as promised from our housewarming party post, i wanted to share how we setup our massive charcuterie table. it took a lot of brainstorming for different ways to create mass, foods that would be super cheap, and little finishing touches to make it extra special and extra pretty.
arrange your layout
first off i covered the folding table with serving trays, cheese boards, bowls from pottery class, pretty little ramekins, and played around with how they’d all fit together. we could have easily skipped the trays and set out all the food straight on the table, but this way it created varying heights and backdrops.
shop and source and schedule
consider perishables and when you can start shopping for what. in order to not have to do huge shops and to get the best deals as we saw them, we slowly started acquiring foods for a few weeks leading up to the party.
when we saw affordable crackers and breadsticks and other items we knew would last, we’d snatch them up but would just check out prices and inventory for the things we couldn’t buy yet. this way the week of, i knew where to go for salami, where to get the micro greens, etc.
go to the cheap stores first, and the expensive stores for finishing touches. i got a huge box of figs for $5 at TJs and we splurged on some fancy meats and cheeses at the italian deli.
pickle everything yourself
to save a whole bunch of money and make a bunch of food to serve, we pickled everything a few weeks prior to the party. i got 10 large jars at the dollar store and we went to the farmers market to get all sorts of produce — we pickled carrots, green beans, watermelon rind, four types of cucumbers… i’d give you the recipes but we sort of winged it. we went to the local spice store and got a bunch of spices he recommended for pickling and sort of just threw different variations into the brines.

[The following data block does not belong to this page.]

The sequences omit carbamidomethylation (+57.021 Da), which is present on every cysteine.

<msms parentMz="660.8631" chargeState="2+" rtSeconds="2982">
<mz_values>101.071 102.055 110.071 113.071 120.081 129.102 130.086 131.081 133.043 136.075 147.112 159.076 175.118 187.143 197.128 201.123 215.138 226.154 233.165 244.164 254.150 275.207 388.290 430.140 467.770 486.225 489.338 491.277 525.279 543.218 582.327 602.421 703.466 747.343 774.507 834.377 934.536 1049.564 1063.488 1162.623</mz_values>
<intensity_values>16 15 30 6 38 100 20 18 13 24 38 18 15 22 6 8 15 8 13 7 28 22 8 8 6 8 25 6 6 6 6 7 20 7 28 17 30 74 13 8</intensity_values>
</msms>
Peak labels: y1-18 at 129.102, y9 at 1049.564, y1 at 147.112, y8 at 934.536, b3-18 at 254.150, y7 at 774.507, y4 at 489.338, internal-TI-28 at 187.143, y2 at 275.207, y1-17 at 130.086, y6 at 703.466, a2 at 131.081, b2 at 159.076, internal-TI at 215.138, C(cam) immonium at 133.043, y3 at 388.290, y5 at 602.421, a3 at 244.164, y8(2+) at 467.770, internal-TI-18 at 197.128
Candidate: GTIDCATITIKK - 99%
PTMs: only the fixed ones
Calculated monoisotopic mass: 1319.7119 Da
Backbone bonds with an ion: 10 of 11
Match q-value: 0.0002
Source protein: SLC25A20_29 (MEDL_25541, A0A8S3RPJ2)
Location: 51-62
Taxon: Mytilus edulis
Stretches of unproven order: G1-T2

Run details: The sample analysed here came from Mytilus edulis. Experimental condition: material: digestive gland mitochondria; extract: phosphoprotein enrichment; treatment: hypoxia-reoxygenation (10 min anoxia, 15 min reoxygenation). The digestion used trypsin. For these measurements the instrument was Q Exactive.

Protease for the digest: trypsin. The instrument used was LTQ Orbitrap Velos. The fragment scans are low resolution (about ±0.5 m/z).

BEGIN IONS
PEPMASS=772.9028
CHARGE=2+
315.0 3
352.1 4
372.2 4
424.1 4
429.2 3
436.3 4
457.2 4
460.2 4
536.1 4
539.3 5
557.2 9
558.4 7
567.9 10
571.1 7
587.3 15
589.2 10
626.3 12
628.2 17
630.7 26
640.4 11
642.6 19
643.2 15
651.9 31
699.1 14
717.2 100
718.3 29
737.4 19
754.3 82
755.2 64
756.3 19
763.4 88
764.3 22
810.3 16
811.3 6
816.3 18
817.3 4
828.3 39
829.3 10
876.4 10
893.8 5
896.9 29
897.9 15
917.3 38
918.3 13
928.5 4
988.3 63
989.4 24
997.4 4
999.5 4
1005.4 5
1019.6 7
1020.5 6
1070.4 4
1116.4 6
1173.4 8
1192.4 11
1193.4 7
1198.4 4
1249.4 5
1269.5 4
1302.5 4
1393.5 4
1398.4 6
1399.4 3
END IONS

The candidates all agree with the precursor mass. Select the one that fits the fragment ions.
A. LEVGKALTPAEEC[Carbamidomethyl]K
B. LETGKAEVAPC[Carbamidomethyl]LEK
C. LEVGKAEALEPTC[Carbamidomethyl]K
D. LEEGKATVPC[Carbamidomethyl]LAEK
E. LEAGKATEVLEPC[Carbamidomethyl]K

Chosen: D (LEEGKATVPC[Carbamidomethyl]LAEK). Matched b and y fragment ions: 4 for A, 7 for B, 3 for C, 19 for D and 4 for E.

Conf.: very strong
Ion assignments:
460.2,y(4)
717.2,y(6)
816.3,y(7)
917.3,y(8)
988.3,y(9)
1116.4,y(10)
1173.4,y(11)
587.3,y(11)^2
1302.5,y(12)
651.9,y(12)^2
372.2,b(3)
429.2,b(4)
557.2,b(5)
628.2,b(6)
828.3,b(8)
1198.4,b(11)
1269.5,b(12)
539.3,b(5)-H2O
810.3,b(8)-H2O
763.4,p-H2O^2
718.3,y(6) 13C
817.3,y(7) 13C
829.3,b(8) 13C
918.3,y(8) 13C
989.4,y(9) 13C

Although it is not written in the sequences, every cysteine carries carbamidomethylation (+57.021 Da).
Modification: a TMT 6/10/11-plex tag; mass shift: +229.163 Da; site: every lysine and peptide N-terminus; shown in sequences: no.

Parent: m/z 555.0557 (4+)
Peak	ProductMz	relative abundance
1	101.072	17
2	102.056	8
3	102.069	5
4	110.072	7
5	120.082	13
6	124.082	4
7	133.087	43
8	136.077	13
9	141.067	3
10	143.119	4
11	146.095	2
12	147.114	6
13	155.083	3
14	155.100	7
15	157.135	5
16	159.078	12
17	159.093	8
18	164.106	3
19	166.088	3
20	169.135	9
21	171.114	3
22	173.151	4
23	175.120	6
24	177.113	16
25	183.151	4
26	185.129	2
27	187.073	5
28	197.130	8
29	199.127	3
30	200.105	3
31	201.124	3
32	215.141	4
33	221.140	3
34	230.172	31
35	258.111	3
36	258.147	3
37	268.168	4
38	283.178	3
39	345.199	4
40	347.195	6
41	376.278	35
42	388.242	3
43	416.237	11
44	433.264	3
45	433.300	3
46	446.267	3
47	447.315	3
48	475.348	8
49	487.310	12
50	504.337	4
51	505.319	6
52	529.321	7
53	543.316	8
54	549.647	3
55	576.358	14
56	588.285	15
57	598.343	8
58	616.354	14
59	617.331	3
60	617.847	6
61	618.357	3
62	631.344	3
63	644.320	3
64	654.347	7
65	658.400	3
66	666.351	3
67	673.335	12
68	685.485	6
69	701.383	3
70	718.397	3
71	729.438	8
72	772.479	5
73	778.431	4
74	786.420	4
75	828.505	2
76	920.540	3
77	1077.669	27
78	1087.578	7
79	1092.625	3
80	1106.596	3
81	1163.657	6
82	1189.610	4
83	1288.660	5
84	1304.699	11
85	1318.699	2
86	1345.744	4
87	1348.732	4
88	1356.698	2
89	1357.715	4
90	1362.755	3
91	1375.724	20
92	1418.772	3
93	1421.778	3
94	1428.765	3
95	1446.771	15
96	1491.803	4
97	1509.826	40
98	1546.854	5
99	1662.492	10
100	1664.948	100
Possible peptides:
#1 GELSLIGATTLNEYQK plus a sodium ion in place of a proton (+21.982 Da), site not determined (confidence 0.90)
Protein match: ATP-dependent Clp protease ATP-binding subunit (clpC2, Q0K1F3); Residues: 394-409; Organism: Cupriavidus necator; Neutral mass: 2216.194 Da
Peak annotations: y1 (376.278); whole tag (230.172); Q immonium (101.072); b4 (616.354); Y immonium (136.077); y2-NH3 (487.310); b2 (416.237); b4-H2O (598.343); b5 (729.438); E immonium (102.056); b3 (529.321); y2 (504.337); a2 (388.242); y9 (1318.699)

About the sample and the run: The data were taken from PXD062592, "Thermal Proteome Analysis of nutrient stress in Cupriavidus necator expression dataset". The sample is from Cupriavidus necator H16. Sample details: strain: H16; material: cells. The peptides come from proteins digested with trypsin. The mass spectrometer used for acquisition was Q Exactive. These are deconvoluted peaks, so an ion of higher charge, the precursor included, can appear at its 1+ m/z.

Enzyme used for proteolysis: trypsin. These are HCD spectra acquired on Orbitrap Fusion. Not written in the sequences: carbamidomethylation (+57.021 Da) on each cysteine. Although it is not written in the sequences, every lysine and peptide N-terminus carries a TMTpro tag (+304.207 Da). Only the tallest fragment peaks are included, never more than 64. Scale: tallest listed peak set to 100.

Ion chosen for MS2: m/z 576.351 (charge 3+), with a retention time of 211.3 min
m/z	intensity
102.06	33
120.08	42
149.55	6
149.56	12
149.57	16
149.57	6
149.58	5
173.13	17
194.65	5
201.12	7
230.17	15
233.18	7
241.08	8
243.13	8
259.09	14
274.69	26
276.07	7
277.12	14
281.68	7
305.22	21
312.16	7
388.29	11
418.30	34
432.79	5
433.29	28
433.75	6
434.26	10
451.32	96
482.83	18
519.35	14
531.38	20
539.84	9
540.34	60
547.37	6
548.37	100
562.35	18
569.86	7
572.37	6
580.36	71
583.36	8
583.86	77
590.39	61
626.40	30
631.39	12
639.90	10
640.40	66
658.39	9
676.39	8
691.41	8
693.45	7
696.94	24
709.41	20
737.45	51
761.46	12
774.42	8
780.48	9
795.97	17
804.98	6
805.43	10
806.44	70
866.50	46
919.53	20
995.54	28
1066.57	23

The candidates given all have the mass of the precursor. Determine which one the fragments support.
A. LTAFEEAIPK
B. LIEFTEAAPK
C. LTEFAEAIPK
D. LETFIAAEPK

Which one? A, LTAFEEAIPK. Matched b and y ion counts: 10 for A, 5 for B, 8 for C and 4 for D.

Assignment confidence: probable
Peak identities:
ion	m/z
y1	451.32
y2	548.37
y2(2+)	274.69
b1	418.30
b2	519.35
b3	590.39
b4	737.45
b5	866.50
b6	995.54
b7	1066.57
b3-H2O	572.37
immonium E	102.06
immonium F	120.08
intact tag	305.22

if you have a mandoline, use it
especially crucial for pickling, we got a mandoline for a wedding gift two years and i finally learned how to use it. the day of, i used it to chop a dozen radishes in one minute, which were a big help for mass and color.
think beyond meats and cheeses
almonds ended up being so paramount for filling in the gaps, but we also just laid out sprigs of rosemary, dates, fig jam, various mustards and salts. we had a bunch of different fancy salts from a birthday gift, so we filled up the bowls with them (and poured the leftovers back into our salt vessels after the party).
i bought a set of these wood spoons that we placed in various bowls, they’re perfect for tasting and mini serving spoons so i think i’m going to get a lot of use out of them.
go through your drawers and collect any cute little knives, spoons, serving utensils and just spread them out. it also looks super cute when you stick a knife right into your harder cheeses.
start with the basics
place items in different styles. you don’t want neat little rows going all the way down the table. it looks better if you switch between orderly and chaotic, red and then green. salty next to sweet and crunchy crackers next to soft cheese.
even though its a spread with 100 different things, people should be able to stand in one place and get just about every category of food available. have a meat, a cheese, a veggie/pickle, and some mustard or salt all within reach of each location.
there are no rules! make a cool pillow of greens and lay your prosciutto on top of that. have things spilling out of their containers (you can see we had grapes spilling out of a dansk butter warmer). we used the trays to set up our initial composition but went completely off them and onto the table.
garnishes and seasoning
garnish the blank spots. edible flowers and micro-greens help you keep things looking full and also pretty. don’t sprinkle any garnish too lightly or it will look messy, but instead make substantial piles and arrangements with the garnish like you do with the other foods.
also some herbs de provence sprinkled on top of your olives, nuts, pickles make a big visual difference.